Nissan told collision repairers in new position statements that it requires raw bumper and other raw part prep, opposes partial clearcoat blending and anticipates denib and finish sanding will occur.
The Dec. 12, 2018, Nissan refinishing documents and similar Dec. 18, 2018, position statements for Infiniti ought to give repairers, insurers and customers more clarity into the issues. They’re among nine new or updated position statements released recently by Nissan (and Infiniti).
Denib and finish sanding
Contrary to the argument that denib and finish sanding reflects a lack of paint skill, Nissan said in the position statement it understands that those operations could be required.
“Nissan is dedicated to providing vehicles of the highest quality to every owner,” the OEM wrote. “Every aspect of the vehicle, from mechanical, safety, and paint finish during the manufacturing process, receives the utmost attention to detail. Restorative paint processes can be one of the most impactful attributes to owner satisfaction when done properly. Repair facilities face a variety of challenges with vehicles including, but not limited to, paint maintenance and debris from daily road conditions.
“After refinishing any outer panel, it may be necessary to nib sand (or de-nib) any particles found within the final finish followed by polishing affected areas. It may also be necessary to finish sand and polish an entire panel finish, followed by polishing the affected areas to provide the desired uniform texture of the factory finish.”
In fact, Nissan acknowledged it has to denib and finish-sand within in its own multimillion-dollar factory paint shops.
“Nissan also completes these same processes in the manufacturing environment due to intrusive dirt or debris found in the production environment,” the OEM wrote.
More than a quarter of 740 responding shops also have found either denibbing or finish sanding and buffing necessary on all jobs, according to the January 2017 “Who Pays for What?” study.
Another 43.6 percent said they do at least one of those two operations on 75 percent to 99 percent of repairs.
The numbers fell off after that, with the next highest amount actually being the 11.8 percent who perform these operations less than 25 percent of the time.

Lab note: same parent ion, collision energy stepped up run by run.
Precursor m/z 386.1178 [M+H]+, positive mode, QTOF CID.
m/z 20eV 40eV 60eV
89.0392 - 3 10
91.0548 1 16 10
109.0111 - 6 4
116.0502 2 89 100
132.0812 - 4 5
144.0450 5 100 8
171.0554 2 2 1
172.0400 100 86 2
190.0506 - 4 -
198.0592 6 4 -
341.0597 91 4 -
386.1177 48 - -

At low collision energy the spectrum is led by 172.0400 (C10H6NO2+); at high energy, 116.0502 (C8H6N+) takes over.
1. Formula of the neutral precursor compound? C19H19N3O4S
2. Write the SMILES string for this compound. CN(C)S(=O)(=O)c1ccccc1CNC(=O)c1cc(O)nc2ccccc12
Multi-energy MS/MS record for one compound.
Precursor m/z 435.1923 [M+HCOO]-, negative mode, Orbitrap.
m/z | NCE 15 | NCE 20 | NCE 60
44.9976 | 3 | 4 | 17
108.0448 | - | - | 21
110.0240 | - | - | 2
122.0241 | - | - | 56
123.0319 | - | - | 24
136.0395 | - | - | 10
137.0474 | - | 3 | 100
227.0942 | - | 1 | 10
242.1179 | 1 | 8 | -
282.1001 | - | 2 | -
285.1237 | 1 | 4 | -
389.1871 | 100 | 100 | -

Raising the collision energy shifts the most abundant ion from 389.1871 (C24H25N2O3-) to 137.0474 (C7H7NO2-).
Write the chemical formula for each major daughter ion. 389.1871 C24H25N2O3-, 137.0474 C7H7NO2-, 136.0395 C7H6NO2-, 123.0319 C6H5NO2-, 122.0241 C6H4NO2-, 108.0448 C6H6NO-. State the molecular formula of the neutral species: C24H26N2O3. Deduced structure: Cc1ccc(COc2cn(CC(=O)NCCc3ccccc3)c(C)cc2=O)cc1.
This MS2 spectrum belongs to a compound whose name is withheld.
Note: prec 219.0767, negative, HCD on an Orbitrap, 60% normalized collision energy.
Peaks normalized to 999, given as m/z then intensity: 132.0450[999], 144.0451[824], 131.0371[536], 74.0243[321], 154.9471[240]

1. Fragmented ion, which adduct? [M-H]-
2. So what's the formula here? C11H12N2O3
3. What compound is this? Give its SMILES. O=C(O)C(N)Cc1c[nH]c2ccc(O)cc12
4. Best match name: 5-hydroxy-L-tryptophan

(This year’s refinish “Who Pays?” survey is under way now.) Participants receive a free copy of the results. Get the past year’s data here.)
“It is important for shops to understand the difference between ‘denib’ and ‘finish sand and buff’ in order to charge the appropriate labor time based on what was done to the vehicle,” the “Who Pays” report stated. All three estimating system providers allow 30 percent of basecoat time for ‘finish sand and buff.’ But the systems each have a different formula (or none at all) for ‘denib.’ So the labor allowance varies significantly between ‘finish sand and buff’ and ‘denib.’”
Paint manufacturer comments to the Society of Collision Repair Specialists already frown on and refuses to warranty clearcoats which don’t extend to the natural breaking point in a panel. Nissan put the additional weight of an OEM behind those stances and directs shops to uphold paint manufacturer procedures in its Dec. 12, 2018, position statement.
“Paint manufacturer’s recommended guidelines should be followed by qualified trained individuals with proper equipment during this process,” Nissan wrote.
The clearcoat blend might look good for a while — until the facade collapses, according to Nissan.
“Nissan North America does not recommend partial clear coat refinishing, ‘solvent blending,’ or ‘melting’ for any refinishing work that is being performed,” Nissan wrote. “While initial attempts will provide an aesthetically acceptable finish, it does not allow for proper adhesion of the material due to thermoset processes. Decreased film thickness and exposure to elements sacrifice long-term durability and can result in discoloration or peeling.
“To restore the factory finish, the final clear coat should be applied to the panel(s) edge or natural breaking point. It may be necessary to remove exterior trim, weather stripping, roof luggage rack or rail systems, or remove glass. Industry standards and paint manufacturer’s guidelines align with this methodology. Please refer to the paint manufacturer’s guidelines for additional information on recommended processes and warranty restrictions.”
Nissan also pointed out that removing exterior components to refinish a part can trigger a need to scan the vehicle.
“Removal of certain components such as mirrors, door handles, or glass, can cause a disruption in the vehicle control systems and may not create a Malfunction Indicator Light (MIL) visible dash indicator,” Nissan wrote. “Following removal, the vehicle will require a post-repair diagnostic scan to ensure all systems are functioning as designed. Please reference Nissan’s revised Pre- and Post-Repair System Scanning position statement (updated 2018) for additional information.”
Repairers might also want to check if removing a particular part also requires calibration, we’d wager.